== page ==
Should the student elect to pursue a performance degree as a bassoonist it should become part of the student’s plans to get a professional model bassoon during his university level education. Plan on that happening for the student’s junior year, but the student’s professor will be the primary guide for the best time and the appropriate model.
For Returning Adult players:
For adult players, who have played bassoon in their past and wish to return to playing bassoon again, the choices are similar to those of students, but with more choices.
There are more variables involved with a adult. Some of them include how long it has been since they last played; what kind of playing they hope to do in the future as well as the kind of musical groups they might be playing with; and how much money they are willing to spend to get the kind of instrument they desire.
As with students, the models 240 and 220 are excellent choices. They are widely available both new and used. For a player long out of practice, and not anticipating much serious playing, the 220 would be an excellent choice. For a player that went further in the past, the qualities of the 240 will be very appealing.
The performance level of groups that the player will be performing with can make a difference in the choice of instrument. A group of casual players don’t make the demands on their instruments that a group of serious players that actively seek opportunities to perform in public would make. Be sure that the instrument matches the standards of the group.
Players that have enjoyed the benefits of a professional level bassoon in their past may want to use a similar instrument again. At that point money becomes a consideration. Professional models are more expensive than the Renard models. However, the pride and joy of owning and using such an instrument can be considerable. Also, quality bassoons tend to appreciate in value making them good investments.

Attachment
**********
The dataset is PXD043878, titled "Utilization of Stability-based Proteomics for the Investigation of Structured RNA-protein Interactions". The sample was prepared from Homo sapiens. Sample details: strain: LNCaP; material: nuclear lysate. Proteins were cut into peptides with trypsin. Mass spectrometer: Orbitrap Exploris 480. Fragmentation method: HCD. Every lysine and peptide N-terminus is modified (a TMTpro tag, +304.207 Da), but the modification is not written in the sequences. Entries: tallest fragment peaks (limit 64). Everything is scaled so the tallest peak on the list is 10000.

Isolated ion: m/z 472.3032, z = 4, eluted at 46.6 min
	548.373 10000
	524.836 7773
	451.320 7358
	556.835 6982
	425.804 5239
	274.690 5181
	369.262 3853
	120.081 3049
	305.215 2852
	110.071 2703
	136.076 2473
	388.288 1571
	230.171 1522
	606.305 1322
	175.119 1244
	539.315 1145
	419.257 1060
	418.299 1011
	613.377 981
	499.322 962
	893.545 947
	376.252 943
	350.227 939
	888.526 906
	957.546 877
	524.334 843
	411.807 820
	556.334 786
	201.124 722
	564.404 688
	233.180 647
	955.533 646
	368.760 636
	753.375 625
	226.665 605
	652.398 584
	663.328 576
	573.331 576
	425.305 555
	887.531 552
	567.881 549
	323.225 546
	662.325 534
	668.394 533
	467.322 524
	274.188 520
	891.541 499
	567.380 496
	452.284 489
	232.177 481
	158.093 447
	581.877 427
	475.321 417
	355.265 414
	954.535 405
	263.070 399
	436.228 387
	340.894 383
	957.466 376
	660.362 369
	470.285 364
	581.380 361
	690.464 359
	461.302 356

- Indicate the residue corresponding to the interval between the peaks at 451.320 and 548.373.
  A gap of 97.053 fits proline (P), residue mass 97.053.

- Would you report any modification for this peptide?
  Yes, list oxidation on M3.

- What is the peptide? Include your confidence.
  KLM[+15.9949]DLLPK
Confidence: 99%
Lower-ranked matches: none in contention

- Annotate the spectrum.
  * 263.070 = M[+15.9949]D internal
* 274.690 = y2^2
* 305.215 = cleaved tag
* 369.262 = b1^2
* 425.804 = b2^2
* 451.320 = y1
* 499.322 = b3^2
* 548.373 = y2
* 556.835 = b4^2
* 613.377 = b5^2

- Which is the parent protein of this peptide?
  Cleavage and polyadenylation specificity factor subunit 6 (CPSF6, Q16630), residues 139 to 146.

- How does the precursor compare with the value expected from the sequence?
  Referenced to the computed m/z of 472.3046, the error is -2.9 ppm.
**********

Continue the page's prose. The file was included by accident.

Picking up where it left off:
Keys, options, and a bit of history
It is a bit ironic that the least of these three models has the most options available. That's because its minimal basic format has the most opportunity to add options. By contrast the Renard Artist Models 220 and 240 have almost no options available. The artist models were created to be already well equipped for the needs of advanced students.
By far the most common option added to the model 222 is the high D key. Adding a ring key to replace the plateau key is a distant second. This is consistent with the model 222's objectives. Adding the high D key makes it more useful in a high school setting. The ring key may be nice but the plateau key will be more useful in a school environment. An overlooked and highly desirable option is the B Guard, which can easily be added at any time. It protects the B from inadvertent interference by the player's leg.
The plateau key needs some extra discussion. The value of this key is to players with small hands. It is used as an alternative to the ring key for the third finger hole of the wing joint. It provides a shorter reach for that finger to close that hole with a pad rather than reaching all the way to the hole.More than that, however, it also allows the player's thumb to reach the high C and high D keys. The benefit to the thumb is not always so obvious. The plateau key is a key that is most often seen on school instruments, because school players often have small hands. That is its only true connection to school instruments. Its purpose is to make a large instrument more comfortable to play, without regard to the environment in which the instrument is being played. It is not unusual for this key to be added to professional models. Indeed, it is a key that can be added to virtually any Heckel System bassoon at any time.
The model 220 was introduced in 1972. At first was just a fancier version of the model 222 that had been introduced one year earlier. To the 222 it added the high D key, a right hand whisper key lock, a B( guard, a metal bell ring, and a case cover.
In 1978 it became something much more than that. It had become obvious that it was not serving its market as well as it needed to. As a result of market research, including a lot of consultation with major players and teachers in top music schools, the modern model 220 was created.
The objective of the new 220 was to provide a more complete package to students who sought an instrument at a moderate price level, and that included all the details their teachers wanted them to have. That's where the high E came in. That is a key that would never have normally been seen on a student instrument before this time. It's the teachers that wanted their students to have it. This is also the time the ring key became standard on a Renard model. Adding the right thumb rollers provided a nice addition.
The model 240 was added in 1994. It was specifically created to provide a short bore version of the model 220. Once again, it was the demands from teachers that brought this about. It's popularity as a privately owned instrument reflects the preferences of those teachers for having their students perform on this model.